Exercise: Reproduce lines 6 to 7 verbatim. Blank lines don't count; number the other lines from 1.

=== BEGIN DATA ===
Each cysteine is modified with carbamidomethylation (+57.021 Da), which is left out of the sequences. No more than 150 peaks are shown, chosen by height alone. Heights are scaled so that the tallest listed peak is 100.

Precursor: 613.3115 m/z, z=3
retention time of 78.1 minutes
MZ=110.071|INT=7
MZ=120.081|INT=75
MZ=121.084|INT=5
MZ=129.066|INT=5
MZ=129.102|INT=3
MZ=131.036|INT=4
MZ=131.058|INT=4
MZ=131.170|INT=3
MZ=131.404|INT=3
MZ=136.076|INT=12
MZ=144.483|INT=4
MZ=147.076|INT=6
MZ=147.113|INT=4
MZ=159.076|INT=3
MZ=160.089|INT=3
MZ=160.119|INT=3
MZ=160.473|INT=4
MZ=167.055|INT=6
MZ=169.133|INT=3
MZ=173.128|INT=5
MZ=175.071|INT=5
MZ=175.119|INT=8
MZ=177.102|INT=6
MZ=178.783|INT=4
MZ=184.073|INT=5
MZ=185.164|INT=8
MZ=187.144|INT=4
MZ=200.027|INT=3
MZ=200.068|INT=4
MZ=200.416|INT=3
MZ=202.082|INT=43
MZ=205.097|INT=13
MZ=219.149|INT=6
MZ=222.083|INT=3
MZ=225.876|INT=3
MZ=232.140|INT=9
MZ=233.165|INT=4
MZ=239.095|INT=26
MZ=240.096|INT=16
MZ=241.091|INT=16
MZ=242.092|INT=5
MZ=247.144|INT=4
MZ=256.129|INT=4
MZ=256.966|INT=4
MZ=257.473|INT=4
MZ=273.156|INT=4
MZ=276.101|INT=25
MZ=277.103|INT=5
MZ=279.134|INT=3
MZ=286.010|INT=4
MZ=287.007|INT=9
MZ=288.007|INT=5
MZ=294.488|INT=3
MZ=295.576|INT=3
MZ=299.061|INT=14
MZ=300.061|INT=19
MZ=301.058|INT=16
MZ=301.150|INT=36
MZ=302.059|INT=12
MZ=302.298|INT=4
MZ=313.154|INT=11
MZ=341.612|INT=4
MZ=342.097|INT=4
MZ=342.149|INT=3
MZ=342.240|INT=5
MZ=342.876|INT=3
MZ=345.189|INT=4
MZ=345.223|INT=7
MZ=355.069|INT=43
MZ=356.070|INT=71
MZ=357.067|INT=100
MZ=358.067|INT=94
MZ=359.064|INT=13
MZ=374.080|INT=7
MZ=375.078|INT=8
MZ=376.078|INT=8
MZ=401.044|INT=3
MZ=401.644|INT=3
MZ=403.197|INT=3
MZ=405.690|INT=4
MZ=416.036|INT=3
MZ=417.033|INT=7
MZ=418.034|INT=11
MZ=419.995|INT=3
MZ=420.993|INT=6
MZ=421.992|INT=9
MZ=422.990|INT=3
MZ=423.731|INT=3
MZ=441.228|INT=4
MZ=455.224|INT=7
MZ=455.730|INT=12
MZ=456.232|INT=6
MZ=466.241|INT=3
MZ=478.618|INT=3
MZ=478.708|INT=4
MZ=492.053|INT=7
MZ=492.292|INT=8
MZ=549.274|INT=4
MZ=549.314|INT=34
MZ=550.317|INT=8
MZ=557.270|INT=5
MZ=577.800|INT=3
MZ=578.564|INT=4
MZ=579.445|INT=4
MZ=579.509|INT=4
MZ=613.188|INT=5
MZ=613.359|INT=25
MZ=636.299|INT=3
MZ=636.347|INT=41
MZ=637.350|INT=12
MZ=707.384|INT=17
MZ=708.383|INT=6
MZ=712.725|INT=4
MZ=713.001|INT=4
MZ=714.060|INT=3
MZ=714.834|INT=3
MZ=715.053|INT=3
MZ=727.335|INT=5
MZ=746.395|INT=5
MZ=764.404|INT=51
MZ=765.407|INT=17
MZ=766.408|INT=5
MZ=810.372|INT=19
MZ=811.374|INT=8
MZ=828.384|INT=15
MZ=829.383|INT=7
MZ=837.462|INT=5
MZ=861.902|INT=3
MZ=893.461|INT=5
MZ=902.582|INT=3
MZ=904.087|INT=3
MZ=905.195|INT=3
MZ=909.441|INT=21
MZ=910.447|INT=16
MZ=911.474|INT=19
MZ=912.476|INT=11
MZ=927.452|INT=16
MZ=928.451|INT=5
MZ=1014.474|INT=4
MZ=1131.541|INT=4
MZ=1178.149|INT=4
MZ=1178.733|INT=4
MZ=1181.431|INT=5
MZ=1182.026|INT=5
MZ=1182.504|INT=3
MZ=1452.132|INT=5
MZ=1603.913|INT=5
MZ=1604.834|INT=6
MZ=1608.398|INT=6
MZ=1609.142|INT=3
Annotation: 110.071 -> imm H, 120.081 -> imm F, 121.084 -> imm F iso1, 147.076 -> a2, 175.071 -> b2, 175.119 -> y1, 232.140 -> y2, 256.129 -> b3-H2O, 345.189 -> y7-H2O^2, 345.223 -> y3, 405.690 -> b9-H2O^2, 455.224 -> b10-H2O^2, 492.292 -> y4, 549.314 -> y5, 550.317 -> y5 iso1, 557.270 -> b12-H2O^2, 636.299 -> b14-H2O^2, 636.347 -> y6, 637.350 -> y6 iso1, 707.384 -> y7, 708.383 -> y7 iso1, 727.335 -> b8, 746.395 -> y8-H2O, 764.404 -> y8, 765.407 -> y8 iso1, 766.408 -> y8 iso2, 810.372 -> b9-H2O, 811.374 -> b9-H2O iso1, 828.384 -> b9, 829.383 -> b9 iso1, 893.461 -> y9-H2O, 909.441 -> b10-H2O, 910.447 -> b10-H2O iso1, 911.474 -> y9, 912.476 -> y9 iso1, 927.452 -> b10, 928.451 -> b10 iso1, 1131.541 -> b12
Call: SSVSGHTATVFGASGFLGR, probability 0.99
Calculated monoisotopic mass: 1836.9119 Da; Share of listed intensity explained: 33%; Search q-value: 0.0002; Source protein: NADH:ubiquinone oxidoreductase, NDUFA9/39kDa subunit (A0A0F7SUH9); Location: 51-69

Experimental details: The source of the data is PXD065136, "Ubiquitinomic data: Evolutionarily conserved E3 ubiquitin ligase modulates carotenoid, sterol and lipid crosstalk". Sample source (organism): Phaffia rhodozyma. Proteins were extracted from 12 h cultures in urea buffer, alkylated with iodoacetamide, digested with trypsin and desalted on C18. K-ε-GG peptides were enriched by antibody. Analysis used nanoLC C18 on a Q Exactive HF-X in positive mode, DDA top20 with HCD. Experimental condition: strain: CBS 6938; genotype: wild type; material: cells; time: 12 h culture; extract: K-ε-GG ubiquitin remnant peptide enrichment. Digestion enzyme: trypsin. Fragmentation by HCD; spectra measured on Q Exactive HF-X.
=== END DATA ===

MZ=121.084|INT=5
MZ=129.066|INT=5